Patterson Park to undergo $2.4 million restoration project

Renovations, plans to continue over 2 years

January 01, 2000|By Erika Niedowski | Erika Niedowski,SUN STAFF

One of Baltimore's landmarks -- the 60-foot octagonal observation tower in Patterson Park called the Pagoda -- is expected to undergo a $400,000 renovation this year and reopen to the public.

"It's a landmark for people of Southeast" Baltimore, said Nancy Supik, community organizer for Friends of Patterson Park. "It's going to be a very important improvement."

The renovation of the Pagoda, which dates to 1891, is part of a master plan for Patterson Park that the city will continue developing over the next two years, said Chad Spangler, a planner with the city's parks department.

Other improvements at the 128-acre park, tucked among the neighborhoods of Butchers Hill, Canton and Highlandtown, will include new lighting around the perimeter, restoration of the Lombard Street and Pulaski Monument entrances and renovation of the boat lake.

In addition to the estimated $400,000 in public and private funds that would be spent on the Pagoda, $2 million has been earmarked for the other projects.

The hill on which the Pagoda sits, Hampstead Hill, is a historic spot that offers a view of Baltimore. In 1814, citizen volunteers gathered there during the British bombardment of Fort McHenry. The earthworks on which cannons were placed remain.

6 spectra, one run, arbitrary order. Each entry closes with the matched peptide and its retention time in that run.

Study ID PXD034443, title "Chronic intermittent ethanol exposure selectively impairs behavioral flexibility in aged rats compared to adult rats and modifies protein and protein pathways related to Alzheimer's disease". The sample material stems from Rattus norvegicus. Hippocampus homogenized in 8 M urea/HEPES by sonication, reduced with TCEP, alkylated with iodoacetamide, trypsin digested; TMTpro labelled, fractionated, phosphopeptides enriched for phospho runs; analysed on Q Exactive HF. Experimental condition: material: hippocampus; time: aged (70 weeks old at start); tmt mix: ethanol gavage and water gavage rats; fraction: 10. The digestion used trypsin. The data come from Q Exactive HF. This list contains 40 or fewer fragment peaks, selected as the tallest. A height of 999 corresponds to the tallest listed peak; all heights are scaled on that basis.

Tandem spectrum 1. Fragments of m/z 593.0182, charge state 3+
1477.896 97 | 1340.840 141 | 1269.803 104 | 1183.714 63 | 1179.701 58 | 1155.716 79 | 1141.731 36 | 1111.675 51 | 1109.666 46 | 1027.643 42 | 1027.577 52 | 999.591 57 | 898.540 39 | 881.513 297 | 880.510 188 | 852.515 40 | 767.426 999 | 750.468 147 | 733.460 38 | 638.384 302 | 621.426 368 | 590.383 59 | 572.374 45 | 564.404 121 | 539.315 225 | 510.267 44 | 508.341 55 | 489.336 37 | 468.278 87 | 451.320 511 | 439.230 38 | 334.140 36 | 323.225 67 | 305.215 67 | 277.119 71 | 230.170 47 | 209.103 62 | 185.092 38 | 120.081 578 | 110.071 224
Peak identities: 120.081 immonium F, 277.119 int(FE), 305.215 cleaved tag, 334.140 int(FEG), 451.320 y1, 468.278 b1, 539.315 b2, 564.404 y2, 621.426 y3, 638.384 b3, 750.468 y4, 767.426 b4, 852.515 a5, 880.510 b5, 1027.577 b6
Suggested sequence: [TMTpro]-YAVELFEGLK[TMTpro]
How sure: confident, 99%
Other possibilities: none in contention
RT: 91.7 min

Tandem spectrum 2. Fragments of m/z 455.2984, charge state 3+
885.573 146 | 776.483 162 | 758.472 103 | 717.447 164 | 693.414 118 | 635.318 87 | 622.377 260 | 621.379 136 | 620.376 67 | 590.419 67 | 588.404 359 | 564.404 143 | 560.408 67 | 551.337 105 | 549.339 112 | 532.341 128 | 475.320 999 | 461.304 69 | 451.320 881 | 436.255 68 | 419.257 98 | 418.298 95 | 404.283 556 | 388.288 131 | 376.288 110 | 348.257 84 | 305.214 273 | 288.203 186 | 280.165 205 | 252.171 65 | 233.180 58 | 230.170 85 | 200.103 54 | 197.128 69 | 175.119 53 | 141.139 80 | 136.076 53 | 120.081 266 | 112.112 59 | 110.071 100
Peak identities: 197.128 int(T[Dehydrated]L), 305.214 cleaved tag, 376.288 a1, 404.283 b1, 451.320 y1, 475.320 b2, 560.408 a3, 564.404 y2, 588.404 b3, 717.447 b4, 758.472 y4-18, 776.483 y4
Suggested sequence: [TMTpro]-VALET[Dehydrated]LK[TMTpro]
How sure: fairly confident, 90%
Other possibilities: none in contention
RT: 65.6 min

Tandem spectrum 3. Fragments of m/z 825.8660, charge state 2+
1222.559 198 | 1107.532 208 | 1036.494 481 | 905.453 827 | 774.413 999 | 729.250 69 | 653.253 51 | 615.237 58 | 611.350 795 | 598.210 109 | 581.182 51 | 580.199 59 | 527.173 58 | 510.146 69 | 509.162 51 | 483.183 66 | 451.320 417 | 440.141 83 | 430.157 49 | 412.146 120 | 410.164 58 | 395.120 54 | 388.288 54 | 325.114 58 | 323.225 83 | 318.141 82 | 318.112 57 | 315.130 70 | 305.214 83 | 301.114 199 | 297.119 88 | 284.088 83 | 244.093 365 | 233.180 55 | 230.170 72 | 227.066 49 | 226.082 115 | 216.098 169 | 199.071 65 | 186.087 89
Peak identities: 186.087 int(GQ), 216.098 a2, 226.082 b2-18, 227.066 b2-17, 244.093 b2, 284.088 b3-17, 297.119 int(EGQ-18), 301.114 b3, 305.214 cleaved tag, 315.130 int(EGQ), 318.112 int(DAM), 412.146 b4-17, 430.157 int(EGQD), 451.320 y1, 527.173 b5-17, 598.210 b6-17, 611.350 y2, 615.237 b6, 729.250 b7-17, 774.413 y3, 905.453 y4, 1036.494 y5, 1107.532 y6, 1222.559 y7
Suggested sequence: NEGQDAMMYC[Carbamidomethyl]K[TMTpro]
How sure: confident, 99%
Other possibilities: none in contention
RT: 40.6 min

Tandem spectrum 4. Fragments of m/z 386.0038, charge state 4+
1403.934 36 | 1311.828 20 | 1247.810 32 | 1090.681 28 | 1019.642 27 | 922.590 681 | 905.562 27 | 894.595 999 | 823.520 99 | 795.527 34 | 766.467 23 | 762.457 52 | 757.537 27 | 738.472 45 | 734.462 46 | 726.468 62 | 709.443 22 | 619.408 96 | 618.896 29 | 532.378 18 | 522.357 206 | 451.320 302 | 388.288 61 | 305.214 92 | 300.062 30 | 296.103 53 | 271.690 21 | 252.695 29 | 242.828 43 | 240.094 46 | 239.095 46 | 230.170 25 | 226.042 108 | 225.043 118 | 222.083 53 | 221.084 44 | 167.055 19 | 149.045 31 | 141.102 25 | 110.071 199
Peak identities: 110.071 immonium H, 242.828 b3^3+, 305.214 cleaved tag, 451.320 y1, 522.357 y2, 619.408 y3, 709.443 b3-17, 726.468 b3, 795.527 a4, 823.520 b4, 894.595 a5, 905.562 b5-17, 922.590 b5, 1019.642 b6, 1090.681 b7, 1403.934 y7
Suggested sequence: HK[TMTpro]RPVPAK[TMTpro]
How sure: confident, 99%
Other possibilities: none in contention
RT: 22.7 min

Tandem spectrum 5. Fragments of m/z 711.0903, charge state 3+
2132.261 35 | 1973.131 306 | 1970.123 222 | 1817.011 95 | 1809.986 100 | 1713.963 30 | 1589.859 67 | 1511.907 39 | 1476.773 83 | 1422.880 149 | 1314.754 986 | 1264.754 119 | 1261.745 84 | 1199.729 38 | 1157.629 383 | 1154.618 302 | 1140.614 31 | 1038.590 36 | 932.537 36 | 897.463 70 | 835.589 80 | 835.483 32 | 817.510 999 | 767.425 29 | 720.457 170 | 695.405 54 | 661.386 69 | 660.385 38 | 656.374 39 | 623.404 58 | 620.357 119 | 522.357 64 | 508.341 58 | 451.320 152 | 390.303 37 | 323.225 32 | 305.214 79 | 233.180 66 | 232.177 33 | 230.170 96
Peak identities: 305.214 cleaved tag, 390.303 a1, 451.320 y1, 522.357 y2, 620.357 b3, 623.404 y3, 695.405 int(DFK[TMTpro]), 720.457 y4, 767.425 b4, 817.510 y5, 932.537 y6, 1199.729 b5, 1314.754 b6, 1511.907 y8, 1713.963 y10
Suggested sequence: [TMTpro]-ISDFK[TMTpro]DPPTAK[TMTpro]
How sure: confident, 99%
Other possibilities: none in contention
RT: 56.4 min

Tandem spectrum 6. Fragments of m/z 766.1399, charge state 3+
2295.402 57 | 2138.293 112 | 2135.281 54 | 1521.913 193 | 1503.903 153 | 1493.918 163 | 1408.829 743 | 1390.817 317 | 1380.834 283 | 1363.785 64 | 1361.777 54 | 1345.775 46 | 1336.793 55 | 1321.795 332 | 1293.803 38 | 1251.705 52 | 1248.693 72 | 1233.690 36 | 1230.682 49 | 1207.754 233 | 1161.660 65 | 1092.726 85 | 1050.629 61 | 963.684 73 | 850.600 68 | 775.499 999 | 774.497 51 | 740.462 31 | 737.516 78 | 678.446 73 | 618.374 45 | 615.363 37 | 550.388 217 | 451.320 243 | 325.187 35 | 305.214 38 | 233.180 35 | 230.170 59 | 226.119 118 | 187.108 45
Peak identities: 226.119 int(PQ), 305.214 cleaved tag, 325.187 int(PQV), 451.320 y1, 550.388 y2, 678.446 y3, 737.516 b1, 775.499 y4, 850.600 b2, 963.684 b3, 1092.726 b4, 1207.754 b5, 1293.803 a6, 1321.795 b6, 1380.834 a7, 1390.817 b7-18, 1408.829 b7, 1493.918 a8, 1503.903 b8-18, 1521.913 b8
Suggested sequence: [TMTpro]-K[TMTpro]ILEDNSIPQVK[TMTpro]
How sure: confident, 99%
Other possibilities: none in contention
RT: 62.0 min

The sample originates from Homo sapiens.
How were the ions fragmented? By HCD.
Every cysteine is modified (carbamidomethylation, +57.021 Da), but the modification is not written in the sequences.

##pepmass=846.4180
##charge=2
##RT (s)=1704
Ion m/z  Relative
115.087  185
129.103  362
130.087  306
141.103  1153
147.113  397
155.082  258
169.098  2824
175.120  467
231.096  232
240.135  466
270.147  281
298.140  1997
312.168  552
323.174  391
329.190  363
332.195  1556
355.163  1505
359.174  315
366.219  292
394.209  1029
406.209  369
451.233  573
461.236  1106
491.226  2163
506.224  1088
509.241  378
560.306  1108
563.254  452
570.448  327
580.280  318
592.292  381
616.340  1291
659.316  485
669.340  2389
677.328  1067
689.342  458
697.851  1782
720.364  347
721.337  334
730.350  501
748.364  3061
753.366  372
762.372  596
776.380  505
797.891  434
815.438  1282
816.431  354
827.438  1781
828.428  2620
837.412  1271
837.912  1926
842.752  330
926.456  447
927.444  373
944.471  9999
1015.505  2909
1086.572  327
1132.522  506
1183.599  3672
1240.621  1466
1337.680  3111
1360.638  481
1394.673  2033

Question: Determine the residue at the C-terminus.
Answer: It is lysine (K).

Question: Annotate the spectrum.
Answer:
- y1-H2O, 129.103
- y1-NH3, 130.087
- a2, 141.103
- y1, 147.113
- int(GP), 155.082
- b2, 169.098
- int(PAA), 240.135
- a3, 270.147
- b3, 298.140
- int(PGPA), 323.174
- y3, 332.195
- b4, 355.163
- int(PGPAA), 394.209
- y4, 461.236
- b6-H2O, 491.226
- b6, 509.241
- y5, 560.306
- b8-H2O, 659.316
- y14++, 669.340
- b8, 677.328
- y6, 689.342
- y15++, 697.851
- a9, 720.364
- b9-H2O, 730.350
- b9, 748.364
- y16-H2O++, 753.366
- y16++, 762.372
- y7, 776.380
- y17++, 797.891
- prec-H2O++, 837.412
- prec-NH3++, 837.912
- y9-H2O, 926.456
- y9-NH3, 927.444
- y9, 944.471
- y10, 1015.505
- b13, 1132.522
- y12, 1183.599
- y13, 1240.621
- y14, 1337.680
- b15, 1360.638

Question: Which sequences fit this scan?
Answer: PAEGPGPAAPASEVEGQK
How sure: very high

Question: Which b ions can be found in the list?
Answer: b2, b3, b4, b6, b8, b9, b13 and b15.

In 1964, Mayor Theodore R. McKeldin and the city's park board threatened to tear the Pagoda down unless it was renovated. Money was found for repairs.

Since then, the structure has undergone a series of renovations. But vandalism and neglect have left it with broken windows and faded, peeling paint.

"It has been partially restored at different times in its history, but this renovation is going to be a complete renovation of the building," said Supik.

The renovation is expected to be historically accurate.

Park supporters joined at the Pagoda Thursday night for a lighting ceremony, a holiday tradition that had gone unobserved in recent years. Four-foot-high letters spelled "Happy 2000" in green and pink lights.

The crowd applauded when the next word was lighted: "Hon."

"Lighting it for the new year was our way of saying there's hope; that something is going to happen to this pagoda in the year 2000," said Supik. "People are emotionally attached to that building."

Sun staff writer Kurt Streeter contributed to this article.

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